Canine companions


Michele Ennis, 27, of Gainesville cuddles her 7-year-old Pekingese called Princess. "She gets in the bathtub every night, and I spray her with the baby-powder scented dog perfume and brush her coat," Ennis says.

TRACY WILCOX/The Gainesville Sun
Published: Tuesday, August 1, 2006 at 6:01 a.m.
Last Modified: Tuesday, August 1, 2006 at 12:00 a.m.
As Donna McGrath walked down the aisle toward her husband-to-be, Danny Puckett, his golden retriever Bo stood idly by the alter.
With bow tie in place, Bo stood quietly as his owner and caretaker pledged his vows to his new wife and welcomed her into their family.
However, Bo's presence took some guests by surprise, not because he's a dog, but because he has been dubbed the world's largest golden retriever, weighing more than 160 pounds.
"After we left for the honeymoon, Bo stopped eating," McGrath said. "We had to cut the trip a day short so that Danny could get back to him."
Long before McGrath had to pass Puckett's "Bo test" to see if he could date her, Bo had already etched his place in Puckett's heart as top dog in his life.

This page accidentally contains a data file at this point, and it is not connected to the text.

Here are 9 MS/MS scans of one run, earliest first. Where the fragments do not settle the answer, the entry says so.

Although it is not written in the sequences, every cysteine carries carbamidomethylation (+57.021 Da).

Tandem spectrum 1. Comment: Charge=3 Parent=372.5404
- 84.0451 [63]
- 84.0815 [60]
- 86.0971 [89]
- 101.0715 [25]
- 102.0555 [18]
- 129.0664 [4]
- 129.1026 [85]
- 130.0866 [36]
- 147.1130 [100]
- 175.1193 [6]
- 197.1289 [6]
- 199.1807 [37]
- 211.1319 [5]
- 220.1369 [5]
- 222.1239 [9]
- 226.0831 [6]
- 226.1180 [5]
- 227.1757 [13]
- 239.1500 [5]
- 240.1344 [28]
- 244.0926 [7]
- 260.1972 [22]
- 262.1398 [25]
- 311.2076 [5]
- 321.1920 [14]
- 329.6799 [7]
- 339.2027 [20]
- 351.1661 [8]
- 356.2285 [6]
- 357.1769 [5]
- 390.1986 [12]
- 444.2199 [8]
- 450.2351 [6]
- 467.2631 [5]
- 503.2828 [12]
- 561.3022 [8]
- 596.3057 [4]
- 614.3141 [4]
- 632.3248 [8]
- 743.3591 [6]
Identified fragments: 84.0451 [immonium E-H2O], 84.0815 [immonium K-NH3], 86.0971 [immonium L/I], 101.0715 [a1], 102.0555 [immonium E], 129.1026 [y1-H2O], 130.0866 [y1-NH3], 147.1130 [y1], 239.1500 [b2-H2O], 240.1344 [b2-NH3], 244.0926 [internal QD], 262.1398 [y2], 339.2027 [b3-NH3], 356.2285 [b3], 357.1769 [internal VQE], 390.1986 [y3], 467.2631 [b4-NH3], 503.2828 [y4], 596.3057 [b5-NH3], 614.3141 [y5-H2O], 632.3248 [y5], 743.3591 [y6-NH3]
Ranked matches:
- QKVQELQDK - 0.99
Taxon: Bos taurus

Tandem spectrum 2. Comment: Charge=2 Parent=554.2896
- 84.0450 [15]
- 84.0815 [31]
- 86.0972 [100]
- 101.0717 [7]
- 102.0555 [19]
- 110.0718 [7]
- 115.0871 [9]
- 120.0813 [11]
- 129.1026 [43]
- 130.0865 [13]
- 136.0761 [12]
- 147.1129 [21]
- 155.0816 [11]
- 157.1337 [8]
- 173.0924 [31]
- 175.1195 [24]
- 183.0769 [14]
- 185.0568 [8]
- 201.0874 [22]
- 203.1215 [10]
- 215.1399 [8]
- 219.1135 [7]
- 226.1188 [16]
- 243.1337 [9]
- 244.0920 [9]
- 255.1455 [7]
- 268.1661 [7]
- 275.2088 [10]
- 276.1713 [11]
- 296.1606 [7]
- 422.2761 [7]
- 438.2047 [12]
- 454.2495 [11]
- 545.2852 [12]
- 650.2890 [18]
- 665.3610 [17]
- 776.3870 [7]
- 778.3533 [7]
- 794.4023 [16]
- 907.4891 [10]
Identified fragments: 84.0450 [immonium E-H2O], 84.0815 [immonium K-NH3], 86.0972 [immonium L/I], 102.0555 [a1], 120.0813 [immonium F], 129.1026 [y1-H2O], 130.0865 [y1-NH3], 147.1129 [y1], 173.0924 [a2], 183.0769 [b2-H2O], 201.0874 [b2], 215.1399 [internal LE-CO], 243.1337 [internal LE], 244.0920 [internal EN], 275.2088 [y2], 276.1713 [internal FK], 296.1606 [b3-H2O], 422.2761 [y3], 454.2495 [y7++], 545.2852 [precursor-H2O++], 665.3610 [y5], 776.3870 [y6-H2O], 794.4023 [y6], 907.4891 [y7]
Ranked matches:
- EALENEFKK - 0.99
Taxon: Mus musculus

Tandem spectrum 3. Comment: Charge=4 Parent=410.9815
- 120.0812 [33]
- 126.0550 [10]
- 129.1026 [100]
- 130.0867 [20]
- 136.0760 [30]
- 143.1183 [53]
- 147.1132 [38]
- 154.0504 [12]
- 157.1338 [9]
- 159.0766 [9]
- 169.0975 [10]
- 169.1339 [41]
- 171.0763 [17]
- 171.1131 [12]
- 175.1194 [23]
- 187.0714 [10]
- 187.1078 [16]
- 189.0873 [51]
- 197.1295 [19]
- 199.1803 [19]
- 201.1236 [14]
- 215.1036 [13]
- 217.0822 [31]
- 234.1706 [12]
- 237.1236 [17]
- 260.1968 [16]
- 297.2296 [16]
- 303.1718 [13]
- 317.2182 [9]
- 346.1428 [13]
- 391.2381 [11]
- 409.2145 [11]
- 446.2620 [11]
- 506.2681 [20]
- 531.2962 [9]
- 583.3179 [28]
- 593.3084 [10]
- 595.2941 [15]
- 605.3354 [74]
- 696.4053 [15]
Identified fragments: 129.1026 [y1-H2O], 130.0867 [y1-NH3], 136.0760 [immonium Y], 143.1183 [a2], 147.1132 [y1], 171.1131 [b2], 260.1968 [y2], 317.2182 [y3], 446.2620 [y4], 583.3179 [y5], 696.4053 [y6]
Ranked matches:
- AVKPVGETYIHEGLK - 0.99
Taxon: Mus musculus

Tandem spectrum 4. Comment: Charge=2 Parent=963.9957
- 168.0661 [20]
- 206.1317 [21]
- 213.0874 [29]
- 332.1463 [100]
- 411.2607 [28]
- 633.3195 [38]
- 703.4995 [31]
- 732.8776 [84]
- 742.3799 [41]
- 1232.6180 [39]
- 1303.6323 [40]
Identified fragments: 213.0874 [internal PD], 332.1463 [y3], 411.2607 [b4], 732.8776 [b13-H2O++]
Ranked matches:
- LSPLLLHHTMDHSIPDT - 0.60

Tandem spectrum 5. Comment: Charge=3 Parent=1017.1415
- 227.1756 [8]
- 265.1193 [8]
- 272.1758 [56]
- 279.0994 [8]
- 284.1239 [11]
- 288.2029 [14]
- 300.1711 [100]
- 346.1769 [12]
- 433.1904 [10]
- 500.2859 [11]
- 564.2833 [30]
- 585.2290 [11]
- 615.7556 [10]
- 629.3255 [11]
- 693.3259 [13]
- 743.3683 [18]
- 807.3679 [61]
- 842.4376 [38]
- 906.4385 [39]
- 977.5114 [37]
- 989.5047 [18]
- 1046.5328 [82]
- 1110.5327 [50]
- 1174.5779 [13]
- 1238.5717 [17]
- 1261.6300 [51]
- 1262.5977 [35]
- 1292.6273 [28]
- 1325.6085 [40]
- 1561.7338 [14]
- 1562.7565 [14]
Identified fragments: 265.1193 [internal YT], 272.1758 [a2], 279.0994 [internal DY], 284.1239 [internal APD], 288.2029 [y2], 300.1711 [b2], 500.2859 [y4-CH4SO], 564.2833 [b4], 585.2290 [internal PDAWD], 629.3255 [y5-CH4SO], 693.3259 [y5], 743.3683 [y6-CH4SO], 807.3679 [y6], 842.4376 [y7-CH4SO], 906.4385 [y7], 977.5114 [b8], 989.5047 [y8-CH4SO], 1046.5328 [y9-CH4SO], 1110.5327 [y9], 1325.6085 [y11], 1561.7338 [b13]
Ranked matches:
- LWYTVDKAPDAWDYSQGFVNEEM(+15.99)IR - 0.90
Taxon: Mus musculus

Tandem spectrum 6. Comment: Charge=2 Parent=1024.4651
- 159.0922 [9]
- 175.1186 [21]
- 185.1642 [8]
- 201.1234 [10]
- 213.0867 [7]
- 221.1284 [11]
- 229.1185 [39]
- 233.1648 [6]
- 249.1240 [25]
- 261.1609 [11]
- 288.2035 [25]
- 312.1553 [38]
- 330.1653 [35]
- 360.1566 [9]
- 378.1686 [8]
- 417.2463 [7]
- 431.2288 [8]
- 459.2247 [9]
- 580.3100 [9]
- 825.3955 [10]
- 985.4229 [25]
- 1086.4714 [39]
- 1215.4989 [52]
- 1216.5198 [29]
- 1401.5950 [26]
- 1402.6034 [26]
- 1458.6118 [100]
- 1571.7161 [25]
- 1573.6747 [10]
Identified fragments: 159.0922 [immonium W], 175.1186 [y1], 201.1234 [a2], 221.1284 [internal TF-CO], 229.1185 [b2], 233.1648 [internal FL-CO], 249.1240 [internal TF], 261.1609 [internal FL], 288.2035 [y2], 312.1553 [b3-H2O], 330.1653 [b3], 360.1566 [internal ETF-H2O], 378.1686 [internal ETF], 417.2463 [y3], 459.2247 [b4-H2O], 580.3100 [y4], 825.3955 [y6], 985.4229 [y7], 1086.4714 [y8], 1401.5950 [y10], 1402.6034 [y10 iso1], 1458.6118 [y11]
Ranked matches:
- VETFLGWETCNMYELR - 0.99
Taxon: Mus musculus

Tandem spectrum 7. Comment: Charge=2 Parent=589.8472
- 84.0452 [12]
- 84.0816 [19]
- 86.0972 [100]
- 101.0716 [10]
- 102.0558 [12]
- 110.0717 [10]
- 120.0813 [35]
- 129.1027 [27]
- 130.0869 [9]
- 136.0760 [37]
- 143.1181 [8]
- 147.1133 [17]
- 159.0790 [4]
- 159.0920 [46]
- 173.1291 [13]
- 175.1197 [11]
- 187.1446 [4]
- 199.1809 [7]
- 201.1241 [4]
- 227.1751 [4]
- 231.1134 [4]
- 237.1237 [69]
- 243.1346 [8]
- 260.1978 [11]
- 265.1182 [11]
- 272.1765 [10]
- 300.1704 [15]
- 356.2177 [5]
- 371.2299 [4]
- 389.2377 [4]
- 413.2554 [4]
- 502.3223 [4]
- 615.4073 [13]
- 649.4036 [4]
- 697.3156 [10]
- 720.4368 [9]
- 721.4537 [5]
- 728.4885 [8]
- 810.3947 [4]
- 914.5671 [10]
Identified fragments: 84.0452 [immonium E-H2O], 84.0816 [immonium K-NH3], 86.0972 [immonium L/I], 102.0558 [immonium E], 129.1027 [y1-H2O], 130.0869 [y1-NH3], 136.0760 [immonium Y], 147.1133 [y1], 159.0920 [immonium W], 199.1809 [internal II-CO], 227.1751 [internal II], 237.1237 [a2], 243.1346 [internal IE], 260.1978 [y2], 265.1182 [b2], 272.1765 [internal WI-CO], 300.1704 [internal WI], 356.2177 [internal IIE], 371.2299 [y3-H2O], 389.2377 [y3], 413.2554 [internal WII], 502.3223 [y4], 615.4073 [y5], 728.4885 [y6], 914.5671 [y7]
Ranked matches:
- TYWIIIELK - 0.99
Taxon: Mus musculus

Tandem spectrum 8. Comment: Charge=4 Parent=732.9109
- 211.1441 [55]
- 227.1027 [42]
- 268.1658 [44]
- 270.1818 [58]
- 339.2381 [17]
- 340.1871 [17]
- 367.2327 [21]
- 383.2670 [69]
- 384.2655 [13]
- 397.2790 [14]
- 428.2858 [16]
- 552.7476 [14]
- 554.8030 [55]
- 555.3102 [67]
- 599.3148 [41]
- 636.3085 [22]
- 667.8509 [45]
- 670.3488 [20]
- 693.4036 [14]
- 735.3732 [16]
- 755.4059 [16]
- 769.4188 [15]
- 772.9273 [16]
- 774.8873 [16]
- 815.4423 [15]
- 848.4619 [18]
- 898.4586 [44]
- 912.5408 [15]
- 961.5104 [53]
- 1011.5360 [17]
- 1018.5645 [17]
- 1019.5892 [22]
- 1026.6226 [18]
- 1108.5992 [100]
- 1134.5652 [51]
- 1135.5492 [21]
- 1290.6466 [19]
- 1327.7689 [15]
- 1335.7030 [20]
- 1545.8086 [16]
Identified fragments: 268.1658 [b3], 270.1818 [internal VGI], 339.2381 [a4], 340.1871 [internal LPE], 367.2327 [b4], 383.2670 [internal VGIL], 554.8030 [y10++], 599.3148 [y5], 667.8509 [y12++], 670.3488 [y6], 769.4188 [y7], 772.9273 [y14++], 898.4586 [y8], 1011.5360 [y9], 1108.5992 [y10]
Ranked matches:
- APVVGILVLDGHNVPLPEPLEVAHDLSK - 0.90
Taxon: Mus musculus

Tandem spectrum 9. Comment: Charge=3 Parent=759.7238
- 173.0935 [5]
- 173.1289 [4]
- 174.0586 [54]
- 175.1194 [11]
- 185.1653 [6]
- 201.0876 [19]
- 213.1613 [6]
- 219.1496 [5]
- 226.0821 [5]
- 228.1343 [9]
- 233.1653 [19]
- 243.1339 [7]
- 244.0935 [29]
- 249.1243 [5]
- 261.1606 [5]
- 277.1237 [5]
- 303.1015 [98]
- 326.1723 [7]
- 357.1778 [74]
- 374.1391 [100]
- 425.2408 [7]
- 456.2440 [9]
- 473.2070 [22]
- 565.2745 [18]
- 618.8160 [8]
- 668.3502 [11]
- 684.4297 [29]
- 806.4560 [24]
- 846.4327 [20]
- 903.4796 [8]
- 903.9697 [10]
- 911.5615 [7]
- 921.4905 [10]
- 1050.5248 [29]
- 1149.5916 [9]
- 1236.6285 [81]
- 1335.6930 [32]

Puckett's intense relationship with Bo may seem out of the ordinary, but it closely resembles the best friend status that man and dog have become accustomed to.
For some their pets are more like children than friends and are pampered with the utmost care.
Michele Ennis made her future husband Bubba go through a similar test with her Pekingese, Princess.
Now, Princess is the baby of the Ennis home and proudly struts around the house in a new pearl necklace.
For many, their pets have become members of the family and without them life seems to come to a grinding halt.
Like Bo without Pucket, Princess stops eating whenever Ennis is out of town.
Through their experiences, some pet owners have developed exceedingly close relationships with their furry friends.
These are some of their stories: Nancy Hasse As the holiday season came to a close three years ago, the decorations around Nancy Hasse's mint green home gradually came down.
While she took down the Christmas tree, her hairless Chinese Crested, Beanie, sat atop a nearby wrought iron chair, eagerly watching as Hasse reached higher and higher for ornaments.
When her back was turned, she heard a loud crash behind her, followed by the loudest cries she has ever heard.
She quickly turned around and saw Beanie dangling with her leg stuck in between two metal bars of the chair.
The crash she had heard was Beanie's head hitting the white tile floor at full force.